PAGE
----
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From left to right: Ritsu from K-On!, Hazuki from Sound! Euphonium, and Gou from Free!

Of course, not every one of their shows uses the Kyoani face of course (Lucky Star being the notable exception), but I think it goes to show just how important that particular facial structure is to the identity of the studio. Otherwise why would they use it again and again? At the same time, I wonder if it also shows Kyoto Animation’s willingness to experiment, at least within their particular areas of specialty, in terms of both story and visuals.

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Why Nyaruko’s Design Stands Out

I’m not much of a fan of Haiyore! Nyaruko-san, the moe-fied Cthulhu mythos-themed comedy anime, but I find that the main character Nyaruko has a really appealing character design. While she doesn’t look that different from other cute anime girls, Nyaruko draws the eye and leaves a memorable impression to the extent that it makes me want to maybe, just maybe, give her show a second chance. In looking at her more closely, the element that visually differentiates her from other similar character designs, the lynchpin which transformers her into something more distinct and complete, is her checker-patterned dress.

My reasoning has relatively little to do with personal preference (at least as far as I can tell about myself), but is based on the amount of contrast that the checkered pattern provides on Nyaruko’s overall design. Nyaruko does wear other outfits in her series, namely her school uniform, and if you compare the two outfits the checkered dress simply stands out more. There’s the inherent contrast of dark and light that a checkered pattern already has, but there’s also the fact that the pattern stands out against the broad swathes of flat color that make up Nyaruko’s hair, skin, and the rest of her clothing.

You could get a similar effect with stripes, but a checker pattern is like a stripe pattern taken to the next level, and I think that the way the checker pattern is only a small part of her dress instead of the dominant pattern as you might imagine a striped dress to be keeps it from overpowering the rest of Nyaruko’s design. It’s also somewhat of an uncommon clothing pattern among anime characters, which makes it easier to associate the checker pattern with her character before others. What you’re left with then is a visual design which not only pops out but causes others (including other characters in Nyaruko-san) to recede.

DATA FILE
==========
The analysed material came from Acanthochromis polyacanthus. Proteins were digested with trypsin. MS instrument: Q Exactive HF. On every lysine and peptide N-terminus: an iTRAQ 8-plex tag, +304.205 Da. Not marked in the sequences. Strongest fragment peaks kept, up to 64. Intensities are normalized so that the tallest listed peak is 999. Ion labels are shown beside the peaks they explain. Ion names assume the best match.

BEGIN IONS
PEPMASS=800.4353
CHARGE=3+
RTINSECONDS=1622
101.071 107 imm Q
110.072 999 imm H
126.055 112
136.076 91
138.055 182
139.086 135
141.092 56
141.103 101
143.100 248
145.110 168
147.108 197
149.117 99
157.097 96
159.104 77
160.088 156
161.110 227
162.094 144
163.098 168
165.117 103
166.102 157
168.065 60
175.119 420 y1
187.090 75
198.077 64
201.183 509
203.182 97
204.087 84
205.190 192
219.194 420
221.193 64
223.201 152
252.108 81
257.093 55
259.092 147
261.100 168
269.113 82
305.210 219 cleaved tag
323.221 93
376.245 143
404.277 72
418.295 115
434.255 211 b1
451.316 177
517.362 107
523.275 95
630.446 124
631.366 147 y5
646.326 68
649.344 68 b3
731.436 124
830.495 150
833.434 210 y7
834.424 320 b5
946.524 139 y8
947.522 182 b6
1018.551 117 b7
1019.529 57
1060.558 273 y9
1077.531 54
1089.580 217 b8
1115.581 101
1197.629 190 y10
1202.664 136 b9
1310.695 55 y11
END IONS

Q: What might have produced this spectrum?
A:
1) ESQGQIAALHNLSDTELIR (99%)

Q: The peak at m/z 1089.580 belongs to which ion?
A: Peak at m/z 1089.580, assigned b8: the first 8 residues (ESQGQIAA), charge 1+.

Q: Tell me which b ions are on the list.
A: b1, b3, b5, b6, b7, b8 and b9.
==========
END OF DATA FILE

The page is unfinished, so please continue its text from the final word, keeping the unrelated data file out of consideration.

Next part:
With Age Comes Grace and Also Less Punching

Back when I was watching the Chihayafuru anime, I began to associate the show in my head with the American cartoon franchise Ben 10. Even though their respective subject matters are worlds apart, both featured fiery tomboys of elementary school age whose later appearances would involve a time skip to high school where their hair is longer and their personality a little more mature. But where the transition for Chihaya felt right for me in the sense that she seems like the same character only older (and thus different in some ways but similar in others), Gwen’s change inBen 10: Alien Forcewound up seeming like an entirely different character to me. Not only her personality but even her character design turned out to be significantly different.

Of course I know why this is the case: Chihaya was planned from the start to have this age jump, as the episodes involving her childhood are mainly flashbacks and setup for the story proper where Chihaya starts her own karuta club, while there was clearly no original intention to have a time-skip sequel to Ben 10. When Alien Force did come around, it streamlined some of the elements of the previous series and in the process wound up as something of a break from its predecessor. At the same time, however, the fact that Chihaya is in many ways a similar character to Gwen just made me more aware of how this sort of transition can be done well.

By the way, Chihayafuru season 2 was just announced today, but I swear that my posting this is merely coincidence. If I had that sort of power I’d use it for better things, like a Fujoshissu! anime.